"Handshake across the Himalayas"
India and China will study new ways to ease tensions along their ill-defined border, Chinese Premier Li Keqiang said on Monday in his first foreign trip since taking office, which comes just weeks after a military stand-off between the Asian giants in the Himalayas. Full Article | Slideshow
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COMMODITIES-Oil rises on Mideast; gold and metals down
* Oil up on Middle East tensions
* Gold gives up early gains; eyes on dollar
* London copper down; Shanghai metals rally seen short-lived
By Sambit Mohanty
SINGAPORE, Jan 5 (Reuters) - Oil and gold surged 3 percent and 1 percent respectively on Monday, before giving up early gains, as investors snapped up safe haven assets following Israel's offensive against Hamas militants in the Gaza Strip.
Crude found support from an Iranian military commander's call for an oil boycott over Israel's offensive, a Russian gas supply row and evidence of OPEC's compliance with output cuts, while gold traders watched the dollar, which held near a three-week high against the yen.
Asian stocks hit a two-month high on Monday and some currencies rose, with investors betting the global economy will start to recover later this year. Traders expect geopolitical risks to support prices of commodities .CRB, which have gained about 10 percent since Christmas.
Copper on the London Metal Exchange was down more than 1.5 percent, although Shanghai copper and zinc futures stormed 6 percent higher on their first trading day of the New Year, chasing sharp gains in London on Friday. Grains fell more than 1 on demand woes as traders feared the market had been overbought.
U.S. crude for February delivery CLG9 was up 85 cents a barrel at $47.19 by 0521 GMT, but off an earlier high of $48.68. Some traders are beginning to reckon that the slump of more than $110 from a $147 record high last July has been overdone.
"The Gaza conflict added to the geopolitical risk premium...in the oil price," Commonwealth Bank of Australia analyst David Moore said in a note. "Oil markets may also have a sense that the implementation of earlier announced production cuts by OPEC countries will ultimately tighten oil supplies."
Israeli troops and tanks split the Gaza Strip and ringed its main city on Sunday in an offensive against Hamas that has killed 500 Palestinians, including a growing number of civilians.
An Iranian military commander has called on Islamic countries to cut oil exports to Israel's supporters in response to the offensive in Gaza, the official IRNA news agency reported on Sunday. [ID:nDAH458420]
In the precious metals market, spot gold XAU= touched a high of $883.55 an ounce at one stage, but failed to top last Monday's 12-week peak of $889.55. By 0521 GMT, cash gold stood at $869.35 per ounce, down 0.4 percent from New York's notional close of $873.20.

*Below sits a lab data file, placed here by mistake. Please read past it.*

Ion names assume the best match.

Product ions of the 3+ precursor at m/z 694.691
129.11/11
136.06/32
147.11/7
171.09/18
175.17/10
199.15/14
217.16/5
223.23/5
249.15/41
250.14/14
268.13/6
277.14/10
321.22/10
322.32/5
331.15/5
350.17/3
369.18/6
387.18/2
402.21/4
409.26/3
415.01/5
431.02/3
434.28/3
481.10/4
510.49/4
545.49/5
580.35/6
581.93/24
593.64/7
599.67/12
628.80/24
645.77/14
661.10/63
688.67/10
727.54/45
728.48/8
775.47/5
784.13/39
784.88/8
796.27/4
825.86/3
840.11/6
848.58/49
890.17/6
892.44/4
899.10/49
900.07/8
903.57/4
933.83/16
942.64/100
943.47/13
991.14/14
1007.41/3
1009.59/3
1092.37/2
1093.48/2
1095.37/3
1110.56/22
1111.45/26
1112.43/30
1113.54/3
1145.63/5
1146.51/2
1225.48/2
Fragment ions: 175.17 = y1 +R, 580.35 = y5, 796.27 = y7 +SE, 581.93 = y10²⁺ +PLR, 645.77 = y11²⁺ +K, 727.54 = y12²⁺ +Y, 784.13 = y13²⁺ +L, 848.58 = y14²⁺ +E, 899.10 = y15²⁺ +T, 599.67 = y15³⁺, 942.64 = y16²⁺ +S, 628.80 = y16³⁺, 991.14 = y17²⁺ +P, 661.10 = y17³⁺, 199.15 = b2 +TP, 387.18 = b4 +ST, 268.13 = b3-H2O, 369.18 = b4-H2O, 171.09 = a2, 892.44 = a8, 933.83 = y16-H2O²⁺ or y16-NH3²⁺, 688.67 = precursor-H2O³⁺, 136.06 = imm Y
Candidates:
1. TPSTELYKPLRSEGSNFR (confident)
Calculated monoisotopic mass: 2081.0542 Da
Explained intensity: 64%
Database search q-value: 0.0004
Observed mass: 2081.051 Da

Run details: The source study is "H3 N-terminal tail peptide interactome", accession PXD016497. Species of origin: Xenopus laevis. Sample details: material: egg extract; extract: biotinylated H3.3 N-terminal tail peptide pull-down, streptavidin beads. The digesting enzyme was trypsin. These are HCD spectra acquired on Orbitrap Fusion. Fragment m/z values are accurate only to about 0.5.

But gold could resume its rally as investor risk appetite will probably stay high, given hopes of a fresh economic stimulus package from U.S. President-elect Barack Obama, supporting company shares as well as gold, said Yuki Sonoda, adviser at Tokyo-based Daiichi Commodities Co..
"Strong expectations for Obama will keep supporting company shares as well as gold at least until he takes office on Jan. 20," he added.
METALS AND GRAINS
Metals futures in China rose sharply, but analysts said the rallies could be a false dawn and just the first of a series of short-lived rallies.
Shanghai's benchmark third month copper contract SCFc3 jumped 6 percent or 1,400 yuan from its settlement on Dec 31 to 24,810 yuan ($3,637) per tonne, after London Metal Exchange futures MCU3 jumped 5.6 percent on Friday to $3,231. On Monday, LME copper fell 1.7 percent to trade at $3,175.
"This feels like a false rally. Commodities will gain strength and may come out of the downturn quicker than equities but not perhaps until the second half," ANZ's senior commodities analyst, Mark Pervan, said.
"The next set of data will cool down the party -- we have U.S. payrolls on Friday, which will be pretty awful, as well as auto sales, factory orders and of course the the start of the reporting season looms. All of that means more surprises are likely on the downside."
U.S. corn futures fell nearly 1.5 percent as demand worries punctured a strong rise in prices seen last month. Soybean futures also dropped, but robust demand from China, the world's biggest importer, limited losses.
"If you look at the technicals, the positions are a bit overbought at the moment and that is probably why we are seeing a bit of weakness," said Doug Whitehead, a soft commodity strategist at Australia & New Zealand Banking Group Ltd.
"We are seeing some traders take profit at the moment. There is still some serious demand concerns for corn."
Chicago Board of Trade March corn CH9 fell 1.5 percent to $4.06 per bushel by 0522 GMT. Soybeans for January delivery SF9 fell 0.4 percent to $9.66 per bushel, while March wheat WH9 dropped 1.5 percent to 6.02 per bushel. (Additional reporting by Nick Trevethan, Jennifer Tan and Naveen Thukral in Singapore, and Risa Maeda in Tokyo)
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